Having tagged along on many of her father’s trips in his work as a legislator, in 1925, at the age of twenty, she was asked by the speaker of the Texas House of Representatives to act as legislative parliamentarian and served there until 1931. At the same time, she became a clerk of the State Banking Commission and codified the banking laws of the state of Texas, all while attending the University of Texas.
Upon graduation, Culp worked on a Houston mayoral campaign, after which the new mayor offered her a post as assistant to the city attorney. Having known the former governor, William Pettus Hobby through her father, while she served at the assistant to the city attorney, they rekindled their friendship and on February 23, 1931, Culp at the age of twenty-six and Hobby at the age of fifty-three were married.
In June of 1941, while in Washington on Federal Communications Commission business, she received a call from General David Searles, who asked if she would draw up an organizational chart with recommendations on ways women could serve. As a result, Mrs. Hobby became the head of the Women’s Interest Section, War Department Bureau of Public Relations.
As America became fully involved in the war, General Marshall asked Hobby to be the leader of the Women’s Army Auxiliary Corps (WAAC). The acceptance of this request made her the first Female officer in the Army. However, because Congress had been unwilling to make the women’s corps an integral part of the army, the women in the War Department found themselves in limbo and had to fight for everything from barracks, to uniforms, to attendance at movie nights.
The WAACs, which were an all volunteer corps, proved themselves quickly, and it soon became evident that one WAAC could often do the work of two men. When the corps was first organized, Congress had reluctantly agreed that maybe the women would be suited for 54 army jobs. By the time Colonel Hobby was through, these women filled 239 types of jobs. Because of her hard work and commitment, in January 1945 she received the Distinguished Service Medal for outstanding service.
Having faced discrimination throughout her service, she became an avid believer that all members within the military should be treated equally. Not long after the war, when she was co-chairman of the celebration of Armed Forces Day, the other chairman came to her office with plans for a big military dinner. “Fine,” she agreed, “if we understand each other. No celebration of Armed Forces Day will be held in Houston which is not open to everyone who has served in our armed forces-regardless of race.” Following along a similar belief, later her and her husband using the Huston Post as a platform would be a leader in the desegregation of schools.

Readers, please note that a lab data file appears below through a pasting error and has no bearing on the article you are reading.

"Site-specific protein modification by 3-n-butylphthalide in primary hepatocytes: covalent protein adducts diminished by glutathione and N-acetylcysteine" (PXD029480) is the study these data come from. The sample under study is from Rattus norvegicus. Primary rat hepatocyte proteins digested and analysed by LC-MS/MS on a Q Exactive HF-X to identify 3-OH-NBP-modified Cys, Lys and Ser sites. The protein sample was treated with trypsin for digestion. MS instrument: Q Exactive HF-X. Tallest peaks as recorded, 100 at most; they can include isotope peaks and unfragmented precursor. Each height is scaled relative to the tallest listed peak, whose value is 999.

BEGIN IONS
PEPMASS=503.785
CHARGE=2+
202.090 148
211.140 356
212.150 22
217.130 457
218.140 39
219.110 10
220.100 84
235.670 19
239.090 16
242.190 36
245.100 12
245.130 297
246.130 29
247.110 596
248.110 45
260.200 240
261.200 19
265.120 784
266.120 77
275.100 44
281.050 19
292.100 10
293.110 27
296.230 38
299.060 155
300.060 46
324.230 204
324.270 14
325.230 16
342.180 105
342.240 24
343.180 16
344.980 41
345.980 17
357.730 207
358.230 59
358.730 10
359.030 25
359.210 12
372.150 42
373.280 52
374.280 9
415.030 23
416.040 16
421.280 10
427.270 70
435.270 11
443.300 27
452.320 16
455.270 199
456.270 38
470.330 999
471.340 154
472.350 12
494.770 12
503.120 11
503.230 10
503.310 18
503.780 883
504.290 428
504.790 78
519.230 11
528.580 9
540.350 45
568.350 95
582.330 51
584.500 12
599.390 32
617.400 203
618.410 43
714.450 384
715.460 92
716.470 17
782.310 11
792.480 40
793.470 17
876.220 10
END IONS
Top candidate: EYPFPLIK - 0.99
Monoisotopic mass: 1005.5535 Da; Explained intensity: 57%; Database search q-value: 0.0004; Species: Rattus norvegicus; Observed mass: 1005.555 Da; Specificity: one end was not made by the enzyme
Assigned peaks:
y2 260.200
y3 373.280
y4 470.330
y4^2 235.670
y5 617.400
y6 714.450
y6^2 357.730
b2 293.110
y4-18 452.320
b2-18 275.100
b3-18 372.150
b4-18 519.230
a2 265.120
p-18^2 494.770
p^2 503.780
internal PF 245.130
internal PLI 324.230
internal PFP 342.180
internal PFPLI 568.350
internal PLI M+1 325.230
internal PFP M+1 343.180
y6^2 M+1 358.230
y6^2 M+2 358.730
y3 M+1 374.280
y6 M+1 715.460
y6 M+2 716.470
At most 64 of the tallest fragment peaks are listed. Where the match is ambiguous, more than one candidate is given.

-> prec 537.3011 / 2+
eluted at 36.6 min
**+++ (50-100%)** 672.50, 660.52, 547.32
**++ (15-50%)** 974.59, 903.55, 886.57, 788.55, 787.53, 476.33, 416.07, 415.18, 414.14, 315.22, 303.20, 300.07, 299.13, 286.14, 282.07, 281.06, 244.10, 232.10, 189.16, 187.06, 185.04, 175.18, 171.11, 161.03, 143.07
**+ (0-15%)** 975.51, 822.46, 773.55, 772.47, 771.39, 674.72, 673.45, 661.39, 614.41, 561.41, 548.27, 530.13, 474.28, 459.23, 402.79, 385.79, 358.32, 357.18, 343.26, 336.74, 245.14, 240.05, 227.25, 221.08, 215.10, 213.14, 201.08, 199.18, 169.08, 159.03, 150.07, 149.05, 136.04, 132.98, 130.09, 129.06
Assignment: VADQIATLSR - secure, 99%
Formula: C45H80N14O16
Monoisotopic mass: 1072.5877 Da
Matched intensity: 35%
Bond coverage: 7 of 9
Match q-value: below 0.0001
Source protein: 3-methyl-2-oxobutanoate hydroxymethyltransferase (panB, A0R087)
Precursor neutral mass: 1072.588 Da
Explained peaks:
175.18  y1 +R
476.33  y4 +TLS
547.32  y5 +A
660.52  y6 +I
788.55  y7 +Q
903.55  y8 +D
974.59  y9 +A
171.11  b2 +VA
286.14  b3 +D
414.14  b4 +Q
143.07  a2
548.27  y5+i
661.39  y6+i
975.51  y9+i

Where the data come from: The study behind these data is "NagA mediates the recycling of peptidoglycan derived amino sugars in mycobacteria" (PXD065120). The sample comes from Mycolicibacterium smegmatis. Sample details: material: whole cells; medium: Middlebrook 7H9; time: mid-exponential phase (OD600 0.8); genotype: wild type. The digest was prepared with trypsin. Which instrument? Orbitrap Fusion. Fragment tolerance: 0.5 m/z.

With the war over, Mrs. Hobby would continue to serve in the public sector. From 1946-47, she served on the boards of the Advertising Federation of America, the American Design Award Committee, the American National Red Cross, the American Cancer Society, the American Society of Newspaper Editors, the Citizens Committee for the Hoover Report, and the American Assembly. In 1948 she was a member of the United States delegation to the United Nations Conference on Freedom of Information and Press in Geneva, Switzerland. In 1949 she was president of the Southern Newspaper Publishers Association. Her and her husband had done so much in just a few years that in 1951, Mr. and Mrs. Hobby were honored for distinguished service to the advancement of human relations by the National Conference of Christians and Jews.
Upon Dwight Eisenhower’s emergence as the Republican candidate, Mrs. Hobby immediately became active on his behalf. After his inauguration, Eisenhower appointed her chairman of the Federal Security Agency-a non-cabinet post-but invited her to sit in on cabinet meetings. On April 11, 1953, she became the first secretary of the new Department of Health, Education, and Welfare, where once again she had to organize a new branch of the federal government. During her thirty-one months as secretary, the department developed educational programs to ensure available schooling for the baby-boom children, improved the administration of food and drug laws, expanded the rehabilitation program, and designed a hospital insurance program to protect Americans against the rising cost of illness.
In 1955 she left her position to be with her ailing husband and in 1956 became chairman of the board of directors of the newly organized Bank of Texas and the first woman in its 113-year history to be a member of Mutual of New York’s board of trustees.
Mrs. Hobby spent the rest of her years serving on numerous boards and committees. In addition, she received honorary degrees from over ten universities and colleges. However, one of the honors that meant the most to her was the naming of the library at Central Texas College in her hometown of Killeen in her honor that was dedicated by President Johnson.
Finally, in 1984 Mrs. Hobby was inducted into the Texas Women’s Hall of Fame. On August 16, 1995, Oveta Culp Hobby died in Houston, and was buried at Glenwood Cemetery.